I have often commented on why "mixed marriages" don't work in any realistic fashion. While I can be sympathetic for women who unknowingly marry a homosexual man, I think a woman who undergoes a marriage with an openly gay guy is just asking for trouble. She's on the same level, as far as I'm concerned, as a woman who wants a romantic relationship with a guy serving a life sentence in prison. It has everything to do with desperation and nothing to do with reality of any kind.

I don't know Eubanks, but there are some things we have to remember. We tend to think that internalized homophobia only affects closeted gay men, but I have met many men who are basically out of the closet -- even out publicly -- and who are still dealing with issues of shame and guilt. Then we also have to remember that, sadly, many members of minorities blame their unhappiness not on the vicissitudes of fate or their own personality flaws, but on their being black or gay or what-have-you.

Here we have a gay man who has reached a certain age (in this case, 50) without a partner, and will probably say that he just wants companionship. So he's marrying a woman he feels a certain rapport with. There may be other factors. She may be after the indirect celebrity that comes from associating/marrying someone who is "famous" (admittedly only to those who bother to watch reality shows). There can also be financial motivations in mixed marriages. And loneliness can literally create strange bedfellows (although I seriously doubt if these two will have any kind of riveting sex life or any sex life at all -- with each other). Women who marry gay men are often dealing (or not dealing) with their own sexual identity issues, and there's almost always a conscious or sub-concious element of homophobia as well.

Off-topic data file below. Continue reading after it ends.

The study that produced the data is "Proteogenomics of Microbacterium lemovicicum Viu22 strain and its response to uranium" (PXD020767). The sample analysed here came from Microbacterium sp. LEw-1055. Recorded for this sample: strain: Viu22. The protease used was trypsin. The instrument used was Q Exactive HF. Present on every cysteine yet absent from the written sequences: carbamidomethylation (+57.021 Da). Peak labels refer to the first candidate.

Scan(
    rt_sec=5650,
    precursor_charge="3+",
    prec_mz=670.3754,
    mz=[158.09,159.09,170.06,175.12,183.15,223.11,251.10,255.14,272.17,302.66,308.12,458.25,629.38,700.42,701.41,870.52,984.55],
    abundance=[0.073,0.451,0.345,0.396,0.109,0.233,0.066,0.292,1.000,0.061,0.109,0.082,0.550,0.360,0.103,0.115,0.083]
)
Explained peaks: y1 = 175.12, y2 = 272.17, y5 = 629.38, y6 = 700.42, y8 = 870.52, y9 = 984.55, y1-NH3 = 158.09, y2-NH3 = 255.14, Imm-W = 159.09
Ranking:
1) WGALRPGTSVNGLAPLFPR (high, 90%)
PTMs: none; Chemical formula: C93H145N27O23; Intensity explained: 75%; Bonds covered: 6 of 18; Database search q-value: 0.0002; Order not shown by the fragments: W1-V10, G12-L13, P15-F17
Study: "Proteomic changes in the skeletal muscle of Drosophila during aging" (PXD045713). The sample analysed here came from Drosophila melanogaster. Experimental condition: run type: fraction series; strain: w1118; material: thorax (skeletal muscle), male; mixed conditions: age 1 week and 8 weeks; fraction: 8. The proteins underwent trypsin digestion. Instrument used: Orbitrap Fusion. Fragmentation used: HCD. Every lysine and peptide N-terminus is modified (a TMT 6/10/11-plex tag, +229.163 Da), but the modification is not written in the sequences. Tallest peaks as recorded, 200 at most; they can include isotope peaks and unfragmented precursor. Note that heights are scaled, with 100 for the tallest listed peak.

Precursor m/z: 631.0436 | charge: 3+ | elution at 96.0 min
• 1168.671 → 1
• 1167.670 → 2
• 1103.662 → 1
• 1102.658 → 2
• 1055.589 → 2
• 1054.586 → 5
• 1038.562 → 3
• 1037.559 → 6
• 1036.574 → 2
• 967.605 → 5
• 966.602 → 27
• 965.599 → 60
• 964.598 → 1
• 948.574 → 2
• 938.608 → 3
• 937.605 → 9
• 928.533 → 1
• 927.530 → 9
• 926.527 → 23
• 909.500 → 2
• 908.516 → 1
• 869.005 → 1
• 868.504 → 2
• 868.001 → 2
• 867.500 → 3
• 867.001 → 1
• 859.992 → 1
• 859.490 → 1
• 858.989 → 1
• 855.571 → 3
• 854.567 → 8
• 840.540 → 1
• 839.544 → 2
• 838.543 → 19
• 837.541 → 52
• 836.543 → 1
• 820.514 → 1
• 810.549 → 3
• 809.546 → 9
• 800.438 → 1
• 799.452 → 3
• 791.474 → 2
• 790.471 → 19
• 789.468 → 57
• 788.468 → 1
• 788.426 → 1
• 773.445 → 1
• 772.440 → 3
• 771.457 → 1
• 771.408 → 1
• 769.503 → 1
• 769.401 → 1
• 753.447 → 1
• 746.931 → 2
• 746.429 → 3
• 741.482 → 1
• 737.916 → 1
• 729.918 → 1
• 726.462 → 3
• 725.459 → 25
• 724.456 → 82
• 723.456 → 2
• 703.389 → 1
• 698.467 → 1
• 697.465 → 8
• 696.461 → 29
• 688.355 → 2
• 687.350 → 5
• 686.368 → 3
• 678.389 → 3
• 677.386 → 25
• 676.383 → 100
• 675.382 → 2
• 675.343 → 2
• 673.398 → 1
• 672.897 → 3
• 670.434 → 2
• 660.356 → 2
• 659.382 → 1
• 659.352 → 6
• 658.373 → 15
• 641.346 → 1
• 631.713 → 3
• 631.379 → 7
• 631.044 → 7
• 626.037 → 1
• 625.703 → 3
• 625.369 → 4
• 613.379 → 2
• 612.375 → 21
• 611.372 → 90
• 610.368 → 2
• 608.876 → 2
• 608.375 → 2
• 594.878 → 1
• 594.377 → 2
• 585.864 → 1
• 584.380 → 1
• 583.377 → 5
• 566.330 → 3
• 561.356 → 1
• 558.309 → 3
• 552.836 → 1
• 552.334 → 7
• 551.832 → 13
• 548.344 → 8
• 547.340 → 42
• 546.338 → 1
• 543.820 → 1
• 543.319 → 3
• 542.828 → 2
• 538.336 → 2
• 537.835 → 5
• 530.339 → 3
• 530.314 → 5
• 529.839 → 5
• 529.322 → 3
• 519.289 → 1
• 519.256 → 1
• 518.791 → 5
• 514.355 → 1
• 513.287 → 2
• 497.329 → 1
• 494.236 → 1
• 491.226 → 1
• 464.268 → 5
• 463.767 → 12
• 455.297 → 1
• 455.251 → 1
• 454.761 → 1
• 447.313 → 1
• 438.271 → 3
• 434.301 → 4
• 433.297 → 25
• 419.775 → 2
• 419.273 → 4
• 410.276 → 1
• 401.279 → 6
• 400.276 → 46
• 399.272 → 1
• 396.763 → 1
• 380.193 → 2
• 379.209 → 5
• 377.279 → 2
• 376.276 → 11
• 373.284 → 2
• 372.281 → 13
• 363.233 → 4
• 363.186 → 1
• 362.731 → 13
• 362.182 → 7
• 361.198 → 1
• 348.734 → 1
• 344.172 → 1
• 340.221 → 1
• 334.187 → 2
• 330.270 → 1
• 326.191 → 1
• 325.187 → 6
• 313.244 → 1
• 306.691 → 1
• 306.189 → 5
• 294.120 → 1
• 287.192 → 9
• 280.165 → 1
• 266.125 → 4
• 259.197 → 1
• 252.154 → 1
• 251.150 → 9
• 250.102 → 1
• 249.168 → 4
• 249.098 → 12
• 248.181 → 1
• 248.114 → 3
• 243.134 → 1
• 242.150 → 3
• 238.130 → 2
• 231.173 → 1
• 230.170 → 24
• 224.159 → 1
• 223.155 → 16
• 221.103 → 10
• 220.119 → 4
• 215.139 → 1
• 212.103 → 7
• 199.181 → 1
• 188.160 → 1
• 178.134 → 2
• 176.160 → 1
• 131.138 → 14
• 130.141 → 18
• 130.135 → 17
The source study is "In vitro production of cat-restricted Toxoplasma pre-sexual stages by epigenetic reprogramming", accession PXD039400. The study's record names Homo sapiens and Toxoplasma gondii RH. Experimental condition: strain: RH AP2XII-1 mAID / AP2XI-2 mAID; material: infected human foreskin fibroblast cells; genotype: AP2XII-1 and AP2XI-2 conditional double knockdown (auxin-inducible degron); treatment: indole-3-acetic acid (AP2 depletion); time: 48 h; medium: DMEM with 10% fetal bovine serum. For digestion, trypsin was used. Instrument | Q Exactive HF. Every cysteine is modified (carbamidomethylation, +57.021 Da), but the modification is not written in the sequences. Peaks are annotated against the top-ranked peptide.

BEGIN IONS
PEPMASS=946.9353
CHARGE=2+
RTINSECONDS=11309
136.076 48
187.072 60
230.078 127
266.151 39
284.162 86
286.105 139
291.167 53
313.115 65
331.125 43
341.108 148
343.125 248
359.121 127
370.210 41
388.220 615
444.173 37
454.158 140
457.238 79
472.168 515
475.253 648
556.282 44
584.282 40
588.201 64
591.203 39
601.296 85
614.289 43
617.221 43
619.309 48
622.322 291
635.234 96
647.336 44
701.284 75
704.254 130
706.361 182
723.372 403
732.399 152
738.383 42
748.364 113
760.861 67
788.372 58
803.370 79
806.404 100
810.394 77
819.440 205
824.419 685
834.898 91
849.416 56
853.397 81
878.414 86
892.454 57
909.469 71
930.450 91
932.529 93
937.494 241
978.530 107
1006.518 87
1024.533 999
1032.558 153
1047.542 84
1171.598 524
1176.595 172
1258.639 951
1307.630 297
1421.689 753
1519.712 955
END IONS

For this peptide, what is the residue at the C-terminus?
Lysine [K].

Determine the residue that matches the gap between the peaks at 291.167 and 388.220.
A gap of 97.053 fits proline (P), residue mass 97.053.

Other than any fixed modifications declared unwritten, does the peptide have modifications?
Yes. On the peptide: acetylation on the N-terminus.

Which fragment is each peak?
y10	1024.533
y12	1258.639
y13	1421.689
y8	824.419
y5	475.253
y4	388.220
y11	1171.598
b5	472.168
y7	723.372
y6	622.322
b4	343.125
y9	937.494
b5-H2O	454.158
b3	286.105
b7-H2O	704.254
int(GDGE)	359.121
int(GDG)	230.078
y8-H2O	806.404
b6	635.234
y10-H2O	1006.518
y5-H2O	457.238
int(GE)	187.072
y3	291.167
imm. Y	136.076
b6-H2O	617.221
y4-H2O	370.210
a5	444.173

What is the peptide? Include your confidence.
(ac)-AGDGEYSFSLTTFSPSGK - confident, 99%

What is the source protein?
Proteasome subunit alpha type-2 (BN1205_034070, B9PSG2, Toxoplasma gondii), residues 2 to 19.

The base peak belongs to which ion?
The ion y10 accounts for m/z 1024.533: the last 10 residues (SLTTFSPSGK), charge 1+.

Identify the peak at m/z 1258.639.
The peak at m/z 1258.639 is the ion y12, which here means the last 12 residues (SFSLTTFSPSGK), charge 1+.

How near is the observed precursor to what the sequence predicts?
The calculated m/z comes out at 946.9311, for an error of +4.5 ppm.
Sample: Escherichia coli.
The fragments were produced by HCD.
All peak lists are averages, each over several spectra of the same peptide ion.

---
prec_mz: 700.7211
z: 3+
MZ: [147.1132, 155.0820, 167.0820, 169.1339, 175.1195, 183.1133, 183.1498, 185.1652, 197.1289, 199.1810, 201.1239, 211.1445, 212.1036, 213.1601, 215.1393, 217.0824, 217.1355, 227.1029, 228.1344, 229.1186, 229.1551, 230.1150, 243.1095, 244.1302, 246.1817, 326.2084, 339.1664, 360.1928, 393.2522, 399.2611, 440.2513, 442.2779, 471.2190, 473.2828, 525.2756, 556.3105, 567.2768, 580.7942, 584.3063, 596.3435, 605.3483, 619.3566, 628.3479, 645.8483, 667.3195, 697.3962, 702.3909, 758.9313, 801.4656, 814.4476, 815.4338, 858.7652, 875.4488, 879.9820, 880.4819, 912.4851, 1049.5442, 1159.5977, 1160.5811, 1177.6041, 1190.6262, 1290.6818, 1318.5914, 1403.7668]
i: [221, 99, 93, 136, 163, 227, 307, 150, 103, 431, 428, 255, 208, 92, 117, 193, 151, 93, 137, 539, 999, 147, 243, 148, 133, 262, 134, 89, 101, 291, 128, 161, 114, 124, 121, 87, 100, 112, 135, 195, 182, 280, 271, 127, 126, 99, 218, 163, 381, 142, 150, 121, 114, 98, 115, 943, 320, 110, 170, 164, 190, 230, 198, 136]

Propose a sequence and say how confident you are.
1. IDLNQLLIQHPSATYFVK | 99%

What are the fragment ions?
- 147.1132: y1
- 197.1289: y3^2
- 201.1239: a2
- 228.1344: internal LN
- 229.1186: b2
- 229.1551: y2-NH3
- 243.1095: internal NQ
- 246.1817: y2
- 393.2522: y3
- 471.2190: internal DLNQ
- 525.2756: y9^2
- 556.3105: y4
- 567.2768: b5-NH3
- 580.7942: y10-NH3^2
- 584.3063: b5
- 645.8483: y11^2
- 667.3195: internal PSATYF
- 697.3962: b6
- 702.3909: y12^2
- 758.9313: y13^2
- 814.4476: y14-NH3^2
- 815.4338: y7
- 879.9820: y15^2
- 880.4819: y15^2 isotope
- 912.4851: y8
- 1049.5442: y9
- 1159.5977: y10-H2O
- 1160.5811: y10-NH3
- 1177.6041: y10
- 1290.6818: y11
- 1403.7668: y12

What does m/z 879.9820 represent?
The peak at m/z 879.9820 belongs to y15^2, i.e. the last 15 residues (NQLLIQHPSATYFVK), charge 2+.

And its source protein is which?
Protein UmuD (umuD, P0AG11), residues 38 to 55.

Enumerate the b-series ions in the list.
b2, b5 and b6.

I have met a few openly gay (but rarely Out and Proud) men who marry woman late in life. One fellow told me it was about companionship, but he was also in the media, and I truly believe he was hoping he could fool the powers-that-be into thinking he was straight and taking him more seriously. I also believe there was a financial motive (and in this case the woman probably did not know he was gay, even though everyone else on the planet did. Or she was so desperate for a companion she didn't care.) The marriage, which lasted about two years, didn't have the desired effect, and the guy not only didn't go further in his career but got fired after many years of employment.